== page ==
|Paddy was built on February 11, 1965 and dispatched to Canada on February 23rd. It was equipped with a heater, optional 4.5" wheels and oil cooler. Where in Canada it was sold and who first owned it are lost to time, but a couple of clues about what it did after are a dash plaque from the Greater Dayton (Ohio) Autocross Championship Series in 1970 and a Saint Christopher medal from California. At some point in the cars life it took a massive hit on the front right, tearing off the grille section, right wing, right inner wing, door and severely damaging the right 1/4 panel. The accident must have also damaged the suspension as the bottom arm on the right side was ground down below the ball joint nut. The shell was repaired, but very poorly.|
|Over the years the car changed from Old English White with a
black roof, to blue with a white roof and finally flat black with gold
stripes and a gold roof. It died in California in the '70's and must have
been abandoned under a tree judging from the corrosion that took hold in
the roof gutter and on the bumper lips. It was last registered in
California with the plate 750 KOR (is this traceable?).
A few other distinguishing features was a hole in the back of the roof above the rear seat, maybe for an antenna? and a very large sway bar bolted under the rear floor pan.
|Here's Paddy being hauled back to Canada, probably in 1986. It was bought as part of a package deal, sold to someone else as a complete basket case, then sold to me in 1996|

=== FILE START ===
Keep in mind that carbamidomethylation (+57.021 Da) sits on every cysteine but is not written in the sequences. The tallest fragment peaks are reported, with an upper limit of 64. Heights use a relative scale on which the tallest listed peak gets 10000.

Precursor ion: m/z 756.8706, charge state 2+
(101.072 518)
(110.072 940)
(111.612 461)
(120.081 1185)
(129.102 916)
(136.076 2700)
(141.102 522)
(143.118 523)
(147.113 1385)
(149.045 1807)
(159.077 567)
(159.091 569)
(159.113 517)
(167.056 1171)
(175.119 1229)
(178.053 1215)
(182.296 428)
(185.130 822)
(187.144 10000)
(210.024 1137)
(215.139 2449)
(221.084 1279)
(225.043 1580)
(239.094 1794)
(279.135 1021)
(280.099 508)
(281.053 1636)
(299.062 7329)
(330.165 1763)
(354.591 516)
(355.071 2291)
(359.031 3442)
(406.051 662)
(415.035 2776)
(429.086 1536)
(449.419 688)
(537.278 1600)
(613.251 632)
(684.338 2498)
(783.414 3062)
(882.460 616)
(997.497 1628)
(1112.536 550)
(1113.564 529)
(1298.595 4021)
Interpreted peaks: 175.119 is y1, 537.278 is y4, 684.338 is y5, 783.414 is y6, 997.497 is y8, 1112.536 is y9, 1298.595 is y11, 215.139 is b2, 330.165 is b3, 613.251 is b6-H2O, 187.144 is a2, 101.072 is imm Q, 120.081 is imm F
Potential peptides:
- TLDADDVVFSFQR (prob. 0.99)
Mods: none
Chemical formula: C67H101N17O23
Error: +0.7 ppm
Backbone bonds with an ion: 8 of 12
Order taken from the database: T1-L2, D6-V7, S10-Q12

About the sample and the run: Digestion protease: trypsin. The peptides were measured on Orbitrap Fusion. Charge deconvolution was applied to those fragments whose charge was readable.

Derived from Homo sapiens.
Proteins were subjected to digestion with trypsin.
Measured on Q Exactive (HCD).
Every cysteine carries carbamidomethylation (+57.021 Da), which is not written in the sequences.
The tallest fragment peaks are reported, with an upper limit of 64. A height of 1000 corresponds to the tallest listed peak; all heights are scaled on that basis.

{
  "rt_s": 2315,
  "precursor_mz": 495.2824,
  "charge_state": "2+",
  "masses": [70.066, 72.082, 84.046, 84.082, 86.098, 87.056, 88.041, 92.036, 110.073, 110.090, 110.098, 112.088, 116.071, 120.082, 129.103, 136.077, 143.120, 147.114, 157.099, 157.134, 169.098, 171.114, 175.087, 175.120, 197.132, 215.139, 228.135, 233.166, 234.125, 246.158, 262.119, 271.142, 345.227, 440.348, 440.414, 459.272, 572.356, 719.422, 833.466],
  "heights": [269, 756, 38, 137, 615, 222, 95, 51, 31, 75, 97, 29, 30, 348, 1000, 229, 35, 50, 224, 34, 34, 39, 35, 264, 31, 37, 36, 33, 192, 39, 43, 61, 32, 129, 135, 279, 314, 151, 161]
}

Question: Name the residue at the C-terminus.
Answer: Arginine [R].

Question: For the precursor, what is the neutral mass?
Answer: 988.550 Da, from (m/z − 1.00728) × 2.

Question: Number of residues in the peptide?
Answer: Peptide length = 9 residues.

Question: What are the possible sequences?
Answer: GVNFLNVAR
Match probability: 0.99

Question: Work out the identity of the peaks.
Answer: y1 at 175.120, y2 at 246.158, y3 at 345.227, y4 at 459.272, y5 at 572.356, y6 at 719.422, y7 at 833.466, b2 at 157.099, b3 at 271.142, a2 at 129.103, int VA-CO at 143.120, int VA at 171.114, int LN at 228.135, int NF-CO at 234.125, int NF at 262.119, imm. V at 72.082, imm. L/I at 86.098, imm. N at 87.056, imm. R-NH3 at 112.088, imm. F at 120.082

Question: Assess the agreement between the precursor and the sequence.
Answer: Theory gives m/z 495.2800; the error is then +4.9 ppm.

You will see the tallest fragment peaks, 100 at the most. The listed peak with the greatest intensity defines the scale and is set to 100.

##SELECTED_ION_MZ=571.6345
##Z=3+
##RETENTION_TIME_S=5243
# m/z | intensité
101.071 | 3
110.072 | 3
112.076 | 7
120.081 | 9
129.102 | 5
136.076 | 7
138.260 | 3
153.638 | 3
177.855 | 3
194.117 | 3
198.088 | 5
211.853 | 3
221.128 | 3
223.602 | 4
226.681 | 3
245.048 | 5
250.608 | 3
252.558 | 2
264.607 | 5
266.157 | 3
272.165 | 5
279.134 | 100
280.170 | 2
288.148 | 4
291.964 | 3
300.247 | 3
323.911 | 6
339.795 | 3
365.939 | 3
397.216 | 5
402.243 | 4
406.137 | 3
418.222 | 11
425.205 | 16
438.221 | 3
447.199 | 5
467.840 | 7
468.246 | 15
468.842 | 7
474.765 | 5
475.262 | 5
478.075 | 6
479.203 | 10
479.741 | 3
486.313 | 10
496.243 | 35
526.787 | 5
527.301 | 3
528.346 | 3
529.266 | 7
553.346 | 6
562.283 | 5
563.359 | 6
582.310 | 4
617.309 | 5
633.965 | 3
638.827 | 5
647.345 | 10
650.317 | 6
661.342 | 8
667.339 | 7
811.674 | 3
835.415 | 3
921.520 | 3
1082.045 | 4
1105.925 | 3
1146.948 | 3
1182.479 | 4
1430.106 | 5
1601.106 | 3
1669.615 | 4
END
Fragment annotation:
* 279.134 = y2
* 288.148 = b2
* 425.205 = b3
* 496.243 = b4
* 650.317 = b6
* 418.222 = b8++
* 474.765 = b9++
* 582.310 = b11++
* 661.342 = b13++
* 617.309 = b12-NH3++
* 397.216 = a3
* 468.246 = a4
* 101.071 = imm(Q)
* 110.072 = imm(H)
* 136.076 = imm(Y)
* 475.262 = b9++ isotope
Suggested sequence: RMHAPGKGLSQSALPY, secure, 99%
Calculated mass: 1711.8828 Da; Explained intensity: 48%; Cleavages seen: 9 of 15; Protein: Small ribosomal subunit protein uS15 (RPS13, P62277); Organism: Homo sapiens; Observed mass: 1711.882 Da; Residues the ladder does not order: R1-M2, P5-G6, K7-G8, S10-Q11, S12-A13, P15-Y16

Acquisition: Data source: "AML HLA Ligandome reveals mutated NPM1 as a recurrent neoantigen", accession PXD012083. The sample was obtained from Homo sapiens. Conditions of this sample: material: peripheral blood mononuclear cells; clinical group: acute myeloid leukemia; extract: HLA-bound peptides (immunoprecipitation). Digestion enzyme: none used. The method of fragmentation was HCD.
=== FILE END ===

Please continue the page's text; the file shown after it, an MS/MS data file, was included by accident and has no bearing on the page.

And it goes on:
|When I got the car, it was completely stripped and the shell was suspended from the roof trusses of the seller's garage. He had purchased many new parts and had most of the engine machining done. I paid the price of the parts and services and essentially got the car for free.|
|When I get into a basket case, I like to lay it all out for
inventory. From there I can evaluate what is scrap, what's salvageable and
what parts need to be ordered. This of course is a prime opportunity to
take a portrait.
After inventory everything is broken down, cleaned, repaired, repainted and rebuilt. Parts like the main shell and engine take quite a long time to build, so progress happens on many fronts and ideally all the parts are ready to be bolted in when the shell is done.
|All my projects start the same way: Completely strip the shell, then off to the metal cleaners who give it a luxurious weekend in the caustic soda "spa". When it comes back it's ready to be mounted on the rotisserie and the rusty metal cut out. Unfortunately, with all the accident damage, poor repairs, fibreglass, bondo and rust, there wasn't much left of poor Paddy. If this didn't happen to be a MK I Cooper S, I wouldn't have gone much further with this shell. This is Paddy's darkest day: every single panel damaged or missing, every part dismantled and stowed in boxes all over the place. It's a very long crawl towards the bright light.|